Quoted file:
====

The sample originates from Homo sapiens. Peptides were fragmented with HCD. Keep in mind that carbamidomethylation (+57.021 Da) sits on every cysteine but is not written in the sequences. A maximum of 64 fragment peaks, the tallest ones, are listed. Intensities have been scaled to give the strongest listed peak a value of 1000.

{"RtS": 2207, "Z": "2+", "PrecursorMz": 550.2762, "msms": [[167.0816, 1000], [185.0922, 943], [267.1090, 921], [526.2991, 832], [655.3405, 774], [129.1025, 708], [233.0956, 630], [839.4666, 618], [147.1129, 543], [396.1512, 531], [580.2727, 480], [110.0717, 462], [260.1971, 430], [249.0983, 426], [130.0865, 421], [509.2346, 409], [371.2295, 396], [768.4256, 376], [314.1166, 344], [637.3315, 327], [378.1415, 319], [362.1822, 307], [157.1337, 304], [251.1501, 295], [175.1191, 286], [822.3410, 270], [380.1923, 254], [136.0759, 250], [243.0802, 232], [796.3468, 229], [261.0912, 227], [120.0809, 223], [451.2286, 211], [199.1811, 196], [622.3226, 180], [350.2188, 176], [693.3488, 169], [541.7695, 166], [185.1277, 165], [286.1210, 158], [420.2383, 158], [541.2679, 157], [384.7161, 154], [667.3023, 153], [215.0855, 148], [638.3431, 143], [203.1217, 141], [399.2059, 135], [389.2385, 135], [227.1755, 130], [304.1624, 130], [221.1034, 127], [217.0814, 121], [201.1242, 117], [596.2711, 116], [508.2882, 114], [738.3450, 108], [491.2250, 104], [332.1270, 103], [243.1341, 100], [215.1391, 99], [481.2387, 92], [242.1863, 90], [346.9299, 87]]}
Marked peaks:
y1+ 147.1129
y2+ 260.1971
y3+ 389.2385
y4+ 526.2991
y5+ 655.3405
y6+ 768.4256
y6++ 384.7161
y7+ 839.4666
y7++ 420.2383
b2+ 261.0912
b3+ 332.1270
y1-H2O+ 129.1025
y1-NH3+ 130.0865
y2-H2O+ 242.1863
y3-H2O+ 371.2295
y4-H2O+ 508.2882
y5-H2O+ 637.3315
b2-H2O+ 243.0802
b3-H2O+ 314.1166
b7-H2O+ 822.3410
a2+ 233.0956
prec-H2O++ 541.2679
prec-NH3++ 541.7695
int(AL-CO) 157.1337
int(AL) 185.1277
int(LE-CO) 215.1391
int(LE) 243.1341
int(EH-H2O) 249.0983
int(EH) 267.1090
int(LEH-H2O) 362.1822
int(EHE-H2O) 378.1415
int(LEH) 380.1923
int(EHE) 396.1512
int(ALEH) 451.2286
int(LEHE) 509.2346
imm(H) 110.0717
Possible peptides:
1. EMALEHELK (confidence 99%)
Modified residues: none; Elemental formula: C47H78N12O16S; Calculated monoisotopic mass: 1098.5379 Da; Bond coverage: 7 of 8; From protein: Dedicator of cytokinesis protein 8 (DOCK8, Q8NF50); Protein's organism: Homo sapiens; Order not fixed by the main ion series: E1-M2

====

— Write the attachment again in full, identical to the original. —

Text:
The sample originates from Homo sapiens. Peptides were fragmented with HCD. Keep in mind that carbamidomethylation (+57.021 Da) sits on every cysteine but is not written in the sequences. A maximum of 64 fragment peaks, the tallest ones, are listed. Intensities have been scaled to give the strongest listed peak a value of 1000.

{"RtS": 2207, "Z": "2+", "PrecursorMz": 550.2762, "msms": [[167.0816, 1000], [185.0922, 943], [267.1090, 921], [526.2991, 832], [655.3405, 774], [129.1025, 708], [233.0956, 630], [839.4666, 618], [147.1129, 543], [396.1512, 531], [580.2727, 480], [110.0717, 462], [260.1971, 430], [249.0983, 426], [130.0865, 421], [509.2346, 409], [371.2295, 396], [768.4256, 376], [314.1166, 344], [637.3315, 327], [378.1415, 319], [362.1822, 307], [157.1337, 304], [251.1501, 295], [175.1191, 286], [822.3410, 270], [380.1923, 254], [136.0759, 250], [243.0802, 232], [796.3468, 229], [261.0912, 227], [120.0809, 223], [451.2286, 211], [199.1811, 196], [622.3226, 180], [350.2188, 176], [693.3488, 169], [541.7695, 166], [185.1277, 165], [286.1210, 158], [420.2383, 158], [541.2679, 157], [384.7161, 154], [667.3023, 153], [215.0855, 148], [638.3431, 143], [203.1217, 141], [399.2059, 135], [389.2385, 135], [227.1755, 130], [304.1624, 130], [221.1034, 127], [217.0814, 121], [201.1242, 117], [596.2711, 116], [508.2882, 114], [738.3450, 108], [491.2250, 104], [332.1270, 103], [243.1341, 100], [215.1391, 99], [481.2387, 92], [242.1863, 90], [346.9299, 87]]}
Marked peaks:
y1+ 147.1129
y2+ 260.1971
y3+ 389.2385
y4+ 526.2991
y5+ 655.3405
y6+ 768.4256
y6++ 384.7161
y7+ 839.4666
y7++ 420.2383
b2+ 261.0912
b3+ 332.1270
y1-H2O+ 129.1025
y1-NH3+ 130.0865
y2-H2O+ 242.1863
y3-H2O+ 371.2295
y4-H2O+ 508.2882
y5-H2O+ 637.3315
b2-H2O+ 243.0802
b3-H2O+ 314.1166
b7-H2O+ 822.3410
a2+ 233.0956
prec-H2O++ 541.2679
prec-NH3++ 541.7695
int(AL-CO) 157.1337
int(AL) 185.1277
int(LE-CO) 215.1391
int(LE) 243.1341
int(EH-H2O) 249.0983
int(EH) 267.1090
int(LEH-H2O) 362.1822
int(EHE-H2O) 378.1415
int(LEH) 380.1923
int(EHE) 396.1512
int(ALEH) 451.2286
int(LEHE) 509.2346
imm(H) 110.0717
Possible peptides:
1. EMALEHELK (confidence 99%)
Modified residues: none; Elemental formula: C47H78N12O16S; Calculated monoisotopic mass: 1098.5379 Da; Bond coverage: 7 of 8; From protein: Dedicator of cytokinesis protein 8 (DOCK8, Q8NF50); Protein's organism: Homo sapiens; Order not fixed by the main ion series: E1-M2